I teach a course on consumer irrationality and market failure at the Fuqua School of Business. I open up one of my lectures with a brief video demonstration of what psychologists call “the McGurk effect.” (See an example here.) In the video, a man makes the sound “ba ba ba.” About half of my students invariably identify the sound accurately. But the other half? They swear on their mothers’ graves that he said “fa fa fa.”
Why such strong disagreement? Because that latter half of my class listened to the videos with their eyes wide open, and their eyes told their ears what to hear. You see, the people who made the video spliced in the sound of the man saying “ba, ba, ba” over a video of him saying “fa fa fa.” Confronted with this inconsistent sensory evidence, these students’ brains tried to come up with a coherent picture of the world. As a result, they mistakenly believed the man was saying something he wasn’t saying.
I show this video to my students as a way of illustrating an important point about the way markets work – people who understand the human brain are in a position to manipulate other people. As I show in my book Free Market Madness, such manipulations can influence consumer behavior, causing people to buy what they otherwise wouldn’t buy, eat what they otherwise wouldn’t eat, and spend what they cannot afford to spend. Indeed, an increasing number of companies are employing behavioral scientists to help them sell consumer products.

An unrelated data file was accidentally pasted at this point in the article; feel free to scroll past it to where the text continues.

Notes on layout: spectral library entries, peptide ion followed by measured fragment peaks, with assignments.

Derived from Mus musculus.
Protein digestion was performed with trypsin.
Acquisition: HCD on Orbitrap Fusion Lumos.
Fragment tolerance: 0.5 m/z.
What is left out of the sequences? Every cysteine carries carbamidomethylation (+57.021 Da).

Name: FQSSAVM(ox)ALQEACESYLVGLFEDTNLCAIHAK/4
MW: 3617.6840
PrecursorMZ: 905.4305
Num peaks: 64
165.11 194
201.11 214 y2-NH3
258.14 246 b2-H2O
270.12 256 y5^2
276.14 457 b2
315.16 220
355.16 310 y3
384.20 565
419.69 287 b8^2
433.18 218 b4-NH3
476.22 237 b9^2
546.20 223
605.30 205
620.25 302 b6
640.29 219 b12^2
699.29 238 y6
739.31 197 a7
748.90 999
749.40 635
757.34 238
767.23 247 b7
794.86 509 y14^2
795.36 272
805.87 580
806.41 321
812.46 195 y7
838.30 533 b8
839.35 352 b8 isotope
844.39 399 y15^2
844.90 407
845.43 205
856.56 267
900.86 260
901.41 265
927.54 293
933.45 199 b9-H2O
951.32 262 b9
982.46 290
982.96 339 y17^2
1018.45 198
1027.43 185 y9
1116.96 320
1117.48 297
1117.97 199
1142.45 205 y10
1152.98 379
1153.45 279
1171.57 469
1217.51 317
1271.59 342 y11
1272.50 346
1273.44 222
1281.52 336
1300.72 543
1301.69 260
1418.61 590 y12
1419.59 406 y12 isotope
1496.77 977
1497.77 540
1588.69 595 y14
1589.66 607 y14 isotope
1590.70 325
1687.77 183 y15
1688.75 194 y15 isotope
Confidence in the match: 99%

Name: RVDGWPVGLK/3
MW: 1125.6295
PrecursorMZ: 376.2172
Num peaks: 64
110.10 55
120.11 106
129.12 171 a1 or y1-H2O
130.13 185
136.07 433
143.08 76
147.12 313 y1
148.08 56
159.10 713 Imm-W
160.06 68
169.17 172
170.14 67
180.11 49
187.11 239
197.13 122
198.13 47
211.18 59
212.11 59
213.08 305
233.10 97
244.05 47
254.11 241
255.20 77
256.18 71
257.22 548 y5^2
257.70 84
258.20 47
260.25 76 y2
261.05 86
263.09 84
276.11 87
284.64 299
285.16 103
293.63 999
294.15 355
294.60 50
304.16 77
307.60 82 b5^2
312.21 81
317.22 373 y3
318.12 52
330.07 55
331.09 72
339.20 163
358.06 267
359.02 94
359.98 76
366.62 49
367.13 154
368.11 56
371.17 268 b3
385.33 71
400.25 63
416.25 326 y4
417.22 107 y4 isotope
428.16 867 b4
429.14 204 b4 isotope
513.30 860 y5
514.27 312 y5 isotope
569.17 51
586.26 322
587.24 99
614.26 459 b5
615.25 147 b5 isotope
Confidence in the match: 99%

This isn’t necessarily a bad thing. If companies never sold their products, we wouldn’t have a functioning economy. But the influence of behavioral scientists on the marketplace isn’t always a good thing either. It means that free markets – where informed consumers freely decide what products to purchase – may not be as free as we think, because we consumers are influenced in ways outside of our awareness. We sometimes make purchases that go against our best interests, because clever companies have figured out ways to nudge the wallets out of our pockets. We enter the supermarket with a shopping list, and invariably purchase additional items on impulse, often less healthy foods—in part because the supermarket designers know what foods to place in which locations to spur on such purchases. We pay off the “minimum balance” on our credit cards, unaware that this minimum balance will not come close to helping us pay off our debts in a reasonable time frame—in part, because the credit card companies have studies how we will respond to phrases like “minimum payment.”
There is a lot more I could write about this topic. But in the spirit of brevity, I want to leave you with a simple word of caution:
Your next purchase might not be decided upon as freely as you think!
**Previously posted on Forbes**